Later in his life, Tsai re-entered the insurance industry, becoming Chief Executive Officer of the Delta Life Corporation.[12] In 1997, Tsai sold Delta Life to AmerUs Life Holdings for $185 million.[7] Tsai was on the Board of Directors of numerous companies including Apollo Investment Corporation, Rite Aid, Saks, United Rentals and Zenith Insurance Company.


Tsai was actively involved in philanthropy through the Gerald Tsai Foundation.

Tsai was a trustee of Boston University from 1967 to 1977, and from 1988 to 2002. Tsai served as an honorary member of the board until his death.[13] The Tsai family donated $7.5 million to the university to establish the Tsai Performance Center and Tsai Fitness Center.[14]

Tsai served on the Board of Trustees of the School of Medicine Foundation Board and the NYU Langone Medical Center, where he established the Gerald Tsai Transplantation Unit. Tsai also served on the Board of Trustees of the Norton Museum of Art and was a member of the Board of Overseers of the Wharton School of the University of Pennsylvania.[15]

Personal life[edit]

Tsai was married four times. In 2006, Tsai was engaged to Sharon Bush, the former wife of President George W. Bush's brother, Neil Bush.[3] The marriage was called off in 2008 after a high-profile breakup that resulted in a legal battle over an 11-carat-canary-diamond ring that Tsai gave to Ms. Bush and demanded back.[16][17][18] The New York Times and CBS News reported that the investor sued Ms. Bush in Manhattan Supreme Court after she refused to return the ring.[16][17]


Christopher Tsai, a hedge fund manager and president of Tsai Capital, said his father died in Manhattan of multiple organ failure on July 9, 2008.[1] Besides Christopher, he is survived by two other children.[3]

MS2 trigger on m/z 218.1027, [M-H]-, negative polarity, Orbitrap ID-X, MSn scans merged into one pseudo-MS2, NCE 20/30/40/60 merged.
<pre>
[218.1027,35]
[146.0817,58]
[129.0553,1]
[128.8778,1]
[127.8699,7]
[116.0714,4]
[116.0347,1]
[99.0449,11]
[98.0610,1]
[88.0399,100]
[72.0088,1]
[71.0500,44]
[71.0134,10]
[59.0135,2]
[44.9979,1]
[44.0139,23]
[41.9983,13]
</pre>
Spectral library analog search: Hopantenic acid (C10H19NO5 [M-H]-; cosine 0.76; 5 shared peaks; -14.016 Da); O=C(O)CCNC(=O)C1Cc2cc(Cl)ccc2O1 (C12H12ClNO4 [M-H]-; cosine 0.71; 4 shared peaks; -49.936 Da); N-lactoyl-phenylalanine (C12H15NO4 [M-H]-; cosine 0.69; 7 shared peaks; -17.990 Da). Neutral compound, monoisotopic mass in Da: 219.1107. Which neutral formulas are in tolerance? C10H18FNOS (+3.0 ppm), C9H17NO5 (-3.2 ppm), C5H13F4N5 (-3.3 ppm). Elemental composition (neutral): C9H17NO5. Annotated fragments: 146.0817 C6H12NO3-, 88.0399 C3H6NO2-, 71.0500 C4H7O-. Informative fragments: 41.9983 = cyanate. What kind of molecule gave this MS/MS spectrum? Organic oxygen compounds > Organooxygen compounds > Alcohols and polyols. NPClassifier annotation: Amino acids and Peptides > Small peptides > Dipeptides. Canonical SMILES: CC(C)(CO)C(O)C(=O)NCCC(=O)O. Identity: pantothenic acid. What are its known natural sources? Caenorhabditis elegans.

1. ^ a b c "Virtuoso investor Gerald Tsai Jr. dies". UPI. 2008-07-11. Retrieved 2010-08-24. 
  2. ^
  3. ^ a b c d Stelter, Brian (2008-07-11). "Gerald Tsai, Innovative Investor, Dies at 79". New York Times. Retrieved 2010-08-23. 
  4. ^ [1] Forbes, "Jerry Tsai's Smart Timing", January 10, 2000
  5. ^ Charles D. Ellis, James R. Vertin. Wall Street People: True Stories of Today's Masters and Moguls. John Wiley and Sons, 2001, (pp. 159-162), ISBN 0-471-23809-0
  6. ^ "Fund Officer Elevated". New York Times. 1960-06-01. p. 55. 
  7. ^ a b c Jerry Tsai's Smart Timing, Forbes
  8. ^ "Tsai Resigns as Fund Manager". New York Times. 1973-01-30. p. 45. 
  9. ^ [2]
  10. ^ Lueck, Thomas J. (1984-05-08). "American Can's Revamping". New York Times. p. D1. 
  11. ^ Cole, Robert J. (1988-08-30). "Leading Financiers Will Merge Companies in $1.65 Billion Deal". New York Times. Retrieved 2010-08-23. 
  12. ^ Monica Langley. Tearing Down the Walls: How Sandy Weill Fought His Way to the Top of the Financial World. Simon and Schuster, 2004, (pp. 159-162), ISBN 0-7432-4726-4]
  13. ^ BU Today
  14. ^ BU Today
  15. ^ [3]
  16. ^ a b If Things Fall Apart, Who Gets the Ring? The New York Times, October 3, 2008
  17. ^ a b Bush Ex-Kin in Tug-of-War Over Giant Ring CBS News, February 11, 2009
  18. ^ Sharon Bush Gives Gerald Tsai a Few Reasons Not to Pine for Her, New York Magazine, February 26, 2008